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Restoring Business Velocity and Trust in Users with Risk-Adaptive Protection

A paradigm shift in thinking is needed for the cybersecurity industry.

A paradigm shift in thinking is needed for the cybersecurity industry. Security teams are dealing with thousands of alerts a day, there is a never-ending barrage of threats and vulnerabilities currently hidden that can go live at any moment. Today, the role of the security teams dealing with alerts has become one of trying to find the needle in a haystack. In this model, it’s no surprise that it can take weeks, months or even years to uncover a breach.

A new approach to security is needed - today. One that doesn’t solely rely on legacy data protection solutions built on static policies and a culture of “no” that is only successful at creating friction, frustrating users and slowing down the enterprise.

There are two ways to achieve this goal. The first is to build a better needle-finding algorithm while the second is to just get rid of the hay.

And this all starts with understanding who is accessing your data. Shifting to a human-centric approach to cybersecurity recognizes that people follow an identifiable work routine to get their job done. Understanding their baseline “normal” behavior helps security teams quickly spot and investigate anomalies -- like the exfiltration or printing of a massive amount of customer data. This is a new category of cybersecurity that Forcepoint calls Risk-Adaptive Protection.

Risk-Adaptive Protection focuses on how, when and why people interact with critical data, correlating behavior with the context of user activities to view risk holistically. And, instead of locking down productivity, Risk-Adaptive Protection gives users more freedom by enforcing policies that are unique to the user and proportionally applied only when needed.

With this approach, continuous monitoring and human-centric behavior analytics take center stage, enabling security teams to see and organize risk as it occurs, and in real-time manage it more intelligently at the end-user level. With the ability to manage security protocols down to the individual, organizations can customize security response according to the level of risk the company is willing to accept.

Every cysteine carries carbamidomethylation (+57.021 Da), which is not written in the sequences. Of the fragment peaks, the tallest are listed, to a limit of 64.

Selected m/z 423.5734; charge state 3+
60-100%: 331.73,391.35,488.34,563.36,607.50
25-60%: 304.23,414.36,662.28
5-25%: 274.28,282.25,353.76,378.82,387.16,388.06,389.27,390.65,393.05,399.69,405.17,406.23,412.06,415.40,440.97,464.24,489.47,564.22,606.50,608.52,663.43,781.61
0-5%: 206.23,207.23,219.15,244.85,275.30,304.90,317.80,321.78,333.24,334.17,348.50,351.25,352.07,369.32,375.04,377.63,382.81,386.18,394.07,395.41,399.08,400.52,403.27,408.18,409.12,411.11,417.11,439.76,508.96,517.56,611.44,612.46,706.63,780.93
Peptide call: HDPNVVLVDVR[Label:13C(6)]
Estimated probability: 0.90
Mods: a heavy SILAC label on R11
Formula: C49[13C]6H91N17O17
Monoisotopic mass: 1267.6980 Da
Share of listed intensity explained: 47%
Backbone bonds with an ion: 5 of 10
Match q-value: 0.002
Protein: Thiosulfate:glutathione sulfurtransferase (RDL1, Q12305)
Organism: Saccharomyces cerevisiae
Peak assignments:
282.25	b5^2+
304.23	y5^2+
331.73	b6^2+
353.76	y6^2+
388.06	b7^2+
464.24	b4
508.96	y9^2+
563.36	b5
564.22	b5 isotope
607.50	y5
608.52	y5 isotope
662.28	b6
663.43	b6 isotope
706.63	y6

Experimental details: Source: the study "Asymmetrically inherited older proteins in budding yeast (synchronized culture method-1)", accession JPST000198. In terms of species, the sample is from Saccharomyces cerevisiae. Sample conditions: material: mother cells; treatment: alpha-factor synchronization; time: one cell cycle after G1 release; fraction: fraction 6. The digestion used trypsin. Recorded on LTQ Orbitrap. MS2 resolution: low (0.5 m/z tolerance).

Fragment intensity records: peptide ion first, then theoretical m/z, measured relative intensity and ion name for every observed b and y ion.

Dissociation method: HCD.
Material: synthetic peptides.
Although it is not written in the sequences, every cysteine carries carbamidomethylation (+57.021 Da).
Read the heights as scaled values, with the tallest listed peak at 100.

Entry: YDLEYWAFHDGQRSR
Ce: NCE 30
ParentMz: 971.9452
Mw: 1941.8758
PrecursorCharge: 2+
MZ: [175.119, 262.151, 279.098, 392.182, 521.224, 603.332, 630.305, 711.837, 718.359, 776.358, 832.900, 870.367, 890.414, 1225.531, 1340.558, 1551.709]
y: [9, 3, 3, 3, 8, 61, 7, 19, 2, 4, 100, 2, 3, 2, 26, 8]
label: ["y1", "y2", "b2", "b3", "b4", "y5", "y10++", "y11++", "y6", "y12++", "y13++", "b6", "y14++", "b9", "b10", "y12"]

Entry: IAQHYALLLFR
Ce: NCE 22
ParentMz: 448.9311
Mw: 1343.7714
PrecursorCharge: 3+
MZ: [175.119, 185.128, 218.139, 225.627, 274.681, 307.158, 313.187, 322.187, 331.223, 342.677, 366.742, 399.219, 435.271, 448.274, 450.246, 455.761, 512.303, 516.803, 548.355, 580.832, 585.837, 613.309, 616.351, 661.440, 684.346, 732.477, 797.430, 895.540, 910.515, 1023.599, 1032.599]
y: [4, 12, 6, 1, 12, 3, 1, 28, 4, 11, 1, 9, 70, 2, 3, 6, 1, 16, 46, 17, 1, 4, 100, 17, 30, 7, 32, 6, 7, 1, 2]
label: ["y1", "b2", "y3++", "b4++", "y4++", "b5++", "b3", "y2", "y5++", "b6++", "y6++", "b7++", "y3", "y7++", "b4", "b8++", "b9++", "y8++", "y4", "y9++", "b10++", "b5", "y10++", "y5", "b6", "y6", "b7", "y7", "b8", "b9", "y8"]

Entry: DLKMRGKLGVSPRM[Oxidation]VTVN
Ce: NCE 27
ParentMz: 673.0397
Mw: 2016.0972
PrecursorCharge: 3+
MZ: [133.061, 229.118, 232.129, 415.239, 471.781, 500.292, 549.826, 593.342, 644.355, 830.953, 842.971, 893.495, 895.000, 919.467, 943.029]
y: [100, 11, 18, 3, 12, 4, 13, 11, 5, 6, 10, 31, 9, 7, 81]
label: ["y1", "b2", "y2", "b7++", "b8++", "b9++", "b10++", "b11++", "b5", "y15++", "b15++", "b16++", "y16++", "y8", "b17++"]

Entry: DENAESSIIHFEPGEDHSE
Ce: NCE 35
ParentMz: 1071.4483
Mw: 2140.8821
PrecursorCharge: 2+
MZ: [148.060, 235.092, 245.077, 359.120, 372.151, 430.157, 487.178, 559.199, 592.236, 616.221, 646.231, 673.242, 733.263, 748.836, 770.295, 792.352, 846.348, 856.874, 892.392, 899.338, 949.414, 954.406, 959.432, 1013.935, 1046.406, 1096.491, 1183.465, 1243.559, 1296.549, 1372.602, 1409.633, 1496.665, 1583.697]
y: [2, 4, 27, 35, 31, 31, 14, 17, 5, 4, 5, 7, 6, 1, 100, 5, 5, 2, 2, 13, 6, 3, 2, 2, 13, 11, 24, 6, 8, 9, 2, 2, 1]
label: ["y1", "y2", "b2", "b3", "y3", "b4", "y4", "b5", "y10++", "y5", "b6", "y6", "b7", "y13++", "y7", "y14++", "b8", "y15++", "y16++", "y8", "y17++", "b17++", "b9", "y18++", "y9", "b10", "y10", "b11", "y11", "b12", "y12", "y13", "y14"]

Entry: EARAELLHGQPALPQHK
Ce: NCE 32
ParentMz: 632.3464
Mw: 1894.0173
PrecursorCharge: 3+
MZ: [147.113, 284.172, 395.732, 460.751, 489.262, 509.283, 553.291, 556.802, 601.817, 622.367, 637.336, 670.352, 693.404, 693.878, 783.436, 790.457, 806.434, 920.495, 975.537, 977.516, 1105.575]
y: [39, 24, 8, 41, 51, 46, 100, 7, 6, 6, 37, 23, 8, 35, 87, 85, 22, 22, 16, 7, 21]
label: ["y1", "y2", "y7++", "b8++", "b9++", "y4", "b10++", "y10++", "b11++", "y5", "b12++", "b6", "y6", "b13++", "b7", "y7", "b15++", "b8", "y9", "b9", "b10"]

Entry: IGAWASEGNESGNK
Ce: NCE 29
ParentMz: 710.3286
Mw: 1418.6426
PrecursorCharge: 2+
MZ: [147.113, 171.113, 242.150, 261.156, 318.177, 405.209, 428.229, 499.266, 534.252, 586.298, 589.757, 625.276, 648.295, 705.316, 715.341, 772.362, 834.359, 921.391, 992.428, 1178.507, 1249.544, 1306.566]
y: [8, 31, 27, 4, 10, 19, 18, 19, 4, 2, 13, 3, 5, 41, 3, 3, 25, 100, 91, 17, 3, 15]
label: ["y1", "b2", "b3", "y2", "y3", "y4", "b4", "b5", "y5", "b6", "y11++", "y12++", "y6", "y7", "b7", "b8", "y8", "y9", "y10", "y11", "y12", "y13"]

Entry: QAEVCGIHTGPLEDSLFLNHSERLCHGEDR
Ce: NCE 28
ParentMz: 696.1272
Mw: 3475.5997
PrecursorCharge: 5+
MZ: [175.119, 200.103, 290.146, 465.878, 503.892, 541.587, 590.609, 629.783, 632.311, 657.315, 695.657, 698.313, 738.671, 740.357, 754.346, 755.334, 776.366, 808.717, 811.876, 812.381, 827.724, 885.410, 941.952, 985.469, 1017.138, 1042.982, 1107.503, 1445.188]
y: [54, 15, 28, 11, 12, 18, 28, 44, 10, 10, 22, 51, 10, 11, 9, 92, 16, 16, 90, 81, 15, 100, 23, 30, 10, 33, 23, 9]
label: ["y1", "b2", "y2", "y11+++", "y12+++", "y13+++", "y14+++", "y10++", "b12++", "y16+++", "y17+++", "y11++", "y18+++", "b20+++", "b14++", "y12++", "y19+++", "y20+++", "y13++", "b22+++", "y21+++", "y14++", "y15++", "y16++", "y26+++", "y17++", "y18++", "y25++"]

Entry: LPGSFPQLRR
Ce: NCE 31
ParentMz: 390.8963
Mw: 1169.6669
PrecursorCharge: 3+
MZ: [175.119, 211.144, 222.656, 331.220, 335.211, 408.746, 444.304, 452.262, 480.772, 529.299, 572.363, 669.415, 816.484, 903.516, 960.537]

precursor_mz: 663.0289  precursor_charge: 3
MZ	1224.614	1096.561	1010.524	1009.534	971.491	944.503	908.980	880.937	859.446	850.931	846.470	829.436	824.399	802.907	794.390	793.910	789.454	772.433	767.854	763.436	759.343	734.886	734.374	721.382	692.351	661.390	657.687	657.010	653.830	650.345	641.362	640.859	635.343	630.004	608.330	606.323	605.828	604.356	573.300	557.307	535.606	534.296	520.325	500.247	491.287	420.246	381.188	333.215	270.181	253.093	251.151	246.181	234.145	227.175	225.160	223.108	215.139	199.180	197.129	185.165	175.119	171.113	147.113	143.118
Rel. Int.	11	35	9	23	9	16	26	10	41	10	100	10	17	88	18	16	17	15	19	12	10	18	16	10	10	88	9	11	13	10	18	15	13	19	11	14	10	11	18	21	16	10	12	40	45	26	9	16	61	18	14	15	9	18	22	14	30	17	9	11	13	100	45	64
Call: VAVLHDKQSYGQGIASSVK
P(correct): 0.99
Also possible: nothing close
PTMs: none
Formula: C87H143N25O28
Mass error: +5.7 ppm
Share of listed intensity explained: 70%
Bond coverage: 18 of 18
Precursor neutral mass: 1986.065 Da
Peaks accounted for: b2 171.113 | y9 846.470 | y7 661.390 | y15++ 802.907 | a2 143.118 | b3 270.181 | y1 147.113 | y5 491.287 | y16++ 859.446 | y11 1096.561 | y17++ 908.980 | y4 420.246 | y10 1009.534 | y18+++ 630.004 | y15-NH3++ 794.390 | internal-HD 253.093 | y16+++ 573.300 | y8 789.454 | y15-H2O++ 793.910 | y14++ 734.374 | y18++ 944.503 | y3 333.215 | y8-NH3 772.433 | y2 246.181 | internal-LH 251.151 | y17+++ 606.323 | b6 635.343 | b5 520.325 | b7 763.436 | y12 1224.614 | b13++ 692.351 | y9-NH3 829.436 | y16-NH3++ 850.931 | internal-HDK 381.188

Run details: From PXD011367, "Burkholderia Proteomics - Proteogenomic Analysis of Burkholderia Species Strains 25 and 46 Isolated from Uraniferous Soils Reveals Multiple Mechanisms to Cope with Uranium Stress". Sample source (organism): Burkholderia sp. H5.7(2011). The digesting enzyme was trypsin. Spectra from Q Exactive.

In many ways, this same principle is used as part of the TSA PreCheck program. Prior to TSA PreCheck, all U.S. airline passengers were treated as potential threats and subjected to in-depth security review in order to access their gate of travel. TSA recognized most travelers are not in fact threats. This led to the TSA PreCheck program, creating a new class of “known travelers” that get a simpler, faster screening process in exchange for providing detailed background information. This information helps TSA better understand the individual traveler and establishes a level of trust that allows for the expedited screening process.

Yes. You read that correctly. Trust in the individual as it relates to security – and reducing security friction at same time. The threats aren’t going to slow down. And, the attackers are coming through the door. Rethinking cybersecurity strategy across the enterprise is now a mandate from executive leaders and the board of directors and on down.

Risk-Adaptive Protection is a strategic path forward.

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ConwayK9781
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ConwayK9781,
User Rank: Strategist
6/25/2018 | 8:02:45 AM
You lost me at "[t]rust in the individual as it relates to security..."
I think the main problem that I have with this analogy is that with the TSA example, no one is accidentally a terrorist on an airplane.  No one accidentally takes flying lessons, accidentally sneaks a weapon of some sort onto a plane, accidentally hijacks the plane and works themselves into the cockpit, and then accidentally slams the plane into a building.  "Whoops, I meant to go out and buy dinner, not become a hardcore terrorist!"

The users on the network, however, don't require malice to become a security threat.  They just require a lack of understanding and a degree of gullibility.  Anyone that's ever worked in any business at all (whether IT/IS related or not) can tell you with absolute certainty that at every single company they've worked at these kinds of people exist.  With the TSA they assume people aren't malicious, with the network you have to assume they are not malicious AND they are well informed on matters that are completely unrelated to their job.

That just seems like a bad assumption to me.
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